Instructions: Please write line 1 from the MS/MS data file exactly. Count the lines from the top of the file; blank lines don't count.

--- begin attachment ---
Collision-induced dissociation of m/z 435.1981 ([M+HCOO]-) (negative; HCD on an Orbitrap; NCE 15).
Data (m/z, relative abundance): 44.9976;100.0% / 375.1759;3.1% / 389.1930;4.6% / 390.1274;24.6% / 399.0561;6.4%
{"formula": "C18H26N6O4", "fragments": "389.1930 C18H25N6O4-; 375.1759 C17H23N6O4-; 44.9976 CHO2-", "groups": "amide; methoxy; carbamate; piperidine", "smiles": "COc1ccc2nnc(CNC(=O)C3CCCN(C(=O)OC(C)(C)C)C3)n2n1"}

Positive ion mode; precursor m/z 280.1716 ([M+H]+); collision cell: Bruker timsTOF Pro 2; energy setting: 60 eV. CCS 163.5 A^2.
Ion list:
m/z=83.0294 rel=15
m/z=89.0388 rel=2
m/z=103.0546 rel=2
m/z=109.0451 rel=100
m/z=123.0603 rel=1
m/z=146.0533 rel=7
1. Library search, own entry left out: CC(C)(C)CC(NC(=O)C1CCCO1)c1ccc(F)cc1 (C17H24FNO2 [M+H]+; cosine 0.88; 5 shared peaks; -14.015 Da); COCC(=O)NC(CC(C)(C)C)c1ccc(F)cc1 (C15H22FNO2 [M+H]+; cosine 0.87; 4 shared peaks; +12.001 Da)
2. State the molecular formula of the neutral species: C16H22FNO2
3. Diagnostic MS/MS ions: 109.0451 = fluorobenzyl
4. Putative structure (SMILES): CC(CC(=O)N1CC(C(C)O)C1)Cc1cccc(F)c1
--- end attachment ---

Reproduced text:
Collision-induced dissociation of m/z 435.1981 ([M+HCOO]-) (negative; HCD on an Orbitrap; NCE 15).